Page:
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Victory for the centre in Dutch elections

 The centre-right VVD party of Prime Minister Mark Rutte has emerged as winner of yesterday’s closely contested elections in the Netherlands. The centre-left Labour Party of Diedrik Samsom is in second place.

Both parties have taken even more seats than opinion polls had indicated, with the VVD winning 41 seats and Labour 39. The Socialist Party had enjoyed strong support early in the campaign, but this gradually evaporated and the SP won 15 seats, the same as its current total.

Losers
One of the big surprises was a 43 percent drop in support for Geert Wilders’ Freedom Party. Having campaigned on an anti-European ticket, the party saw its share of seats fall from 24 to 15. The GreenLeft party also lost heavily, taking just 3 seats compared to their current 10.

Analysts say the strong showing of the VVD and Labour shows that voters want a return to the centre and an end to fringe politics. The results are also being seen as a reinforcement of Dutch support for Europe, with both parties broadly pro-EU.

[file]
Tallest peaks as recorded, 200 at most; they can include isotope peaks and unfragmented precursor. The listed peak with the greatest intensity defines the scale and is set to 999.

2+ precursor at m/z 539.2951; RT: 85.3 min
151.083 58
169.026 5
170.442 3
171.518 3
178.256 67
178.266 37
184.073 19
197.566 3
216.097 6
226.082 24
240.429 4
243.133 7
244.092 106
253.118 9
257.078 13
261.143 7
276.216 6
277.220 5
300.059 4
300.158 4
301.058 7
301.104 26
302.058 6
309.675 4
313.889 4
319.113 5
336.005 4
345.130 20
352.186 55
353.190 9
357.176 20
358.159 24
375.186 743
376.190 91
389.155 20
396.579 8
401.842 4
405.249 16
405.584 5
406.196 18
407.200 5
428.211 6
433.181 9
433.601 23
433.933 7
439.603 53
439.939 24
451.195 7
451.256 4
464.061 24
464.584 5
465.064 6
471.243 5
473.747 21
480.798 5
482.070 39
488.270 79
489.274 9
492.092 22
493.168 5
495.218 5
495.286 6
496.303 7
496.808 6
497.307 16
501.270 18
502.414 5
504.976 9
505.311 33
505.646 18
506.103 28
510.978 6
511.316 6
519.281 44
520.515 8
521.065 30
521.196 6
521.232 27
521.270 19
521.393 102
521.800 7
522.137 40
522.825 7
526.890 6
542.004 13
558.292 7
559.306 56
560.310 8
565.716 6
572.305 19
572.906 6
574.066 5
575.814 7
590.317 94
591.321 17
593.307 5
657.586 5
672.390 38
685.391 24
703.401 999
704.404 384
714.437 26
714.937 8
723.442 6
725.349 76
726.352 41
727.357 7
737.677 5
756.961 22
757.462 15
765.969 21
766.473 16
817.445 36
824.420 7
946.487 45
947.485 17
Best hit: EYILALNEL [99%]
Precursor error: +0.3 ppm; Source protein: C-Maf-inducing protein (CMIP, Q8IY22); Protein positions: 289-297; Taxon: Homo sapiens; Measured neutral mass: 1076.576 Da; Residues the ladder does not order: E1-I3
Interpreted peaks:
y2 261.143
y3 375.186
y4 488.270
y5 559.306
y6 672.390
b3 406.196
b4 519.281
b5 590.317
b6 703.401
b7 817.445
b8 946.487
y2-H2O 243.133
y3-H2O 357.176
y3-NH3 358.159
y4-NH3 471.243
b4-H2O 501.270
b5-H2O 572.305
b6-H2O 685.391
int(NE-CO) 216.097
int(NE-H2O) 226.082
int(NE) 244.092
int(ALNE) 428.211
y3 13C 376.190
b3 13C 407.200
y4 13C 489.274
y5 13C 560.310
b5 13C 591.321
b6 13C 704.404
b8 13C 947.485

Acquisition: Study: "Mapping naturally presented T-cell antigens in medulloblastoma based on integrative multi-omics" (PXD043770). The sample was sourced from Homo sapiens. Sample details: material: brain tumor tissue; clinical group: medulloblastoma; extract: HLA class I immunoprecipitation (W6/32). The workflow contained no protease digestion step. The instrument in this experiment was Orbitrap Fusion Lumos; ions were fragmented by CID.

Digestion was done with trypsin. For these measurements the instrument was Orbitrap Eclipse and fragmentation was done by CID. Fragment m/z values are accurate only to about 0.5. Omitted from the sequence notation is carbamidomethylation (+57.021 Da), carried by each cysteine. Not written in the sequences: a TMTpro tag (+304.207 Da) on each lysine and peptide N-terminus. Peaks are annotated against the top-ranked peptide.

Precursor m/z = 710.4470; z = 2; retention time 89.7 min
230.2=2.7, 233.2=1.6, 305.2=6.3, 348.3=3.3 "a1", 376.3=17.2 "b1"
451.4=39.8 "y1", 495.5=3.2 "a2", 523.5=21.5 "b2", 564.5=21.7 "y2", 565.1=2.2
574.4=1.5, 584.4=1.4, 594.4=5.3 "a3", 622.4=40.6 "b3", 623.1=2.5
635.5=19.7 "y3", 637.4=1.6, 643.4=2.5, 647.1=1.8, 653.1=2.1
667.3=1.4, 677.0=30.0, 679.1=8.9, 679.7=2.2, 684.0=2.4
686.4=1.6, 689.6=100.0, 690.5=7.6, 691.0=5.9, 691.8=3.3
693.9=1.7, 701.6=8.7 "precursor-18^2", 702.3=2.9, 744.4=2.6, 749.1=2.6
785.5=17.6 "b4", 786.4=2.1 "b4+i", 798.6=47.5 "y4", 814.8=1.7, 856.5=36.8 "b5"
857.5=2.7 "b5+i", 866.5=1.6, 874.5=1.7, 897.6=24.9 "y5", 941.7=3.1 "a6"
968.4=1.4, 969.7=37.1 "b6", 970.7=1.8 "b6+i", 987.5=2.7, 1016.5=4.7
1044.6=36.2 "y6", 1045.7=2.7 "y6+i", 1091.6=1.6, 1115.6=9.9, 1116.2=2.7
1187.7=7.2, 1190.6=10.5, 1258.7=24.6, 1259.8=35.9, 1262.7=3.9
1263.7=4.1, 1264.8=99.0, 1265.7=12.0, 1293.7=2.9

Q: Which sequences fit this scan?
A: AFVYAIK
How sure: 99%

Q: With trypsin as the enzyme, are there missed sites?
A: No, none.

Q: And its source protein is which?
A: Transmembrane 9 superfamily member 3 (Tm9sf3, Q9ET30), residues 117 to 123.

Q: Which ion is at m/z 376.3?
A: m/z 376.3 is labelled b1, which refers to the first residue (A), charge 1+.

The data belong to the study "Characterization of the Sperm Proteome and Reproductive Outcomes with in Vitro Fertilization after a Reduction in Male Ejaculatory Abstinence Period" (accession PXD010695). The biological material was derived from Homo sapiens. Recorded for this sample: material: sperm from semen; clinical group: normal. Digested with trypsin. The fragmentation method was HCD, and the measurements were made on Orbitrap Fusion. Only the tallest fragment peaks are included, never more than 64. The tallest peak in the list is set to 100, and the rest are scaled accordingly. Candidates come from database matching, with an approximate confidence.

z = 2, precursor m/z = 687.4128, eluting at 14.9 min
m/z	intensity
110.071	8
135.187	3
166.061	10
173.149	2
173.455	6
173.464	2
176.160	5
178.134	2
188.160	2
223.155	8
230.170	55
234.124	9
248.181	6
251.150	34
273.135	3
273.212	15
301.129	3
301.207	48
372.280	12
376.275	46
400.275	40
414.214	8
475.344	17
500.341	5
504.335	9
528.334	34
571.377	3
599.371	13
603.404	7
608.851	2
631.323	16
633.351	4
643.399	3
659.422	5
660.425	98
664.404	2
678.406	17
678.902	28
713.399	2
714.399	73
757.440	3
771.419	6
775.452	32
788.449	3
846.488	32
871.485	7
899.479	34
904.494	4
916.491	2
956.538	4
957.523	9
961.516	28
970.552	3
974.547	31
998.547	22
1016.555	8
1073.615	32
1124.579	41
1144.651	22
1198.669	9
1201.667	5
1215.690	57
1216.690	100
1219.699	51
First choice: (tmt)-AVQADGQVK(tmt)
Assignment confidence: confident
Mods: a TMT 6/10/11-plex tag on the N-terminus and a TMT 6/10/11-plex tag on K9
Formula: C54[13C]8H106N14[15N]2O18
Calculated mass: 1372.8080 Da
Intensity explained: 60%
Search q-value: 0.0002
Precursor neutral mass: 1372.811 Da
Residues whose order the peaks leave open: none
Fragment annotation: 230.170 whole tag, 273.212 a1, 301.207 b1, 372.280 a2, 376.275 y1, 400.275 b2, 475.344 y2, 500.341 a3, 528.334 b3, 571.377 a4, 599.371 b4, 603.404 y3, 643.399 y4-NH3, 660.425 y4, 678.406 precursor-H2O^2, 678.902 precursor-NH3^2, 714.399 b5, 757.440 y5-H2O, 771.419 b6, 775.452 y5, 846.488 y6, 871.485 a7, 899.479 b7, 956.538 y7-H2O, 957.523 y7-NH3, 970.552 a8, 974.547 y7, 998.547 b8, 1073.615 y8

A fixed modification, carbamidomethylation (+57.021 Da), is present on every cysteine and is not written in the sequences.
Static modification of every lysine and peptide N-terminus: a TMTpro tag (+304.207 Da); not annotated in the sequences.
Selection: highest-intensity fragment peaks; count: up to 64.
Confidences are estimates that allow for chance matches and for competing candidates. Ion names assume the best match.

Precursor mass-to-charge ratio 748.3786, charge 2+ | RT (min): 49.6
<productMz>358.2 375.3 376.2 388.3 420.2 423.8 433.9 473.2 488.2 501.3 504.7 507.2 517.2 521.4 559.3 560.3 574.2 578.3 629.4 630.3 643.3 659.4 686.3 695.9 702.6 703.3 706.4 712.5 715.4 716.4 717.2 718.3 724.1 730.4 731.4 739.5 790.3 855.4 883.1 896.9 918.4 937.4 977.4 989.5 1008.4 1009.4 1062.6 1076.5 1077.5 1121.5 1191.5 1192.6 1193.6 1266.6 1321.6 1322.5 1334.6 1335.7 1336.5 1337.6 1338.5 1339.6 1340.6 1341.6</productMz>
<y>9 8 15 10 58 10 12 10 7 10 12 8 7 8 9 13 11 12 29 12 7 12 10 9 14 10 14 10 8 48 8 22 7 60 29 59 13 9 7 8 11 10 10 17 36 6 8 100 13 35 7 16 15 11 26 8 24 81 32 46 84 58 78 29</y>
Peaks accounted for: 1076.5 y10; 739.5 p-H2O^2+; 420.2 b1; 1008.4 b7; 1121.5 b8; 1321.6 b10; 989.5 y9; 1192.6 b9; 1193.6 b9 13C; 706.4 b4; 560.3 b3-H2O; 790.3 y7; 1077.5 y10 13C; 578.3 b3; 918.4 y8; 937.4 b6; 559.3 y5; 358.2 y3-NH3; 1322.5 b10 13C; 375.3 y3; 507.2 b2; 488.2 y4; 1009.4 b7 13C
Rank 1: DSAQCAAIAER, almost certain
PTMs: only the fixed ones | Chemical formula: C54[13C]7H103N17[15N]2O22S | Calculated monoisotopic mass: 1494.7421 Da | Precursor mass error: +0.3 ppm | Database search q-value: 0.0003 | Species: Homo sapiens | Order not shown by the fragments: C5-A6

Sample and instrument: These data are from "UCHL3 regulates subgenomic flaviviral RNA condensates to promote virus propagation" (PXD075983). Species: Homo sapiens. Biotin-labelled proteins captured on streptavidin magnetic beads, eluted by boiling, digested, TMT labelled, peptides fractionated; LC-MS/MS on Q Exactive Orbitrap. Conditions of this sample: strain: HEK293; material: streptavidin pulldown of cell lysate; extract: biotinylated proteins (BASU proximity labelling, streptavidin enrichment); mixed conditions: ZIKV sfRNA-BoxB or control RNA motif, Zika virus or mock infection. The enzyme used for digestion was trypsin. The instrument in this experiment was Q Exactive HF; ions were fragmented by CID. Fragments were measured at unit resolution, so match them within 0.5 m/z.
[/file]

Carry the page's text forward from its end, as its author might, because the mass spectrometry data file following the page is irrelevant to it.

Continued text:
'Forced marriage'
A coalition between the two parties would have a clear majority in the 150-seat parliament and is being seen as almost inevitable. Writing in the business daily Het Financieele Dagblad, political scientist Paul Schnabel said the two parties had become so big, “that neither can form a majority cabinet with other parties. That also makes it difficult because they are condemned to each other. A forced marriage, which usually has little blessing."

Such a coalition would not, however, command a majority in the Upper House of the Dutch parliament and it is probable that a third or even fourth party will take part in the eventual government. During the campaign, Rutte stressed the desirability of forming a coalition as quickly as possible and talks are expected to begin almost immediately.

 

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This article is part of the RNW archive. RNW is the former Radio Netherlands Worldwide or Wereldomroep, which was founded as the Dutch international public broadcaster in 1947. In 2011 Dutch government’s decided to cut funding and shift RNW in 2013 from the ministry of Education, Culture and Science to the ministry of Foreign Affairs. More information about RNW’s current activities can be found at http://www.rnw.org/about-rnw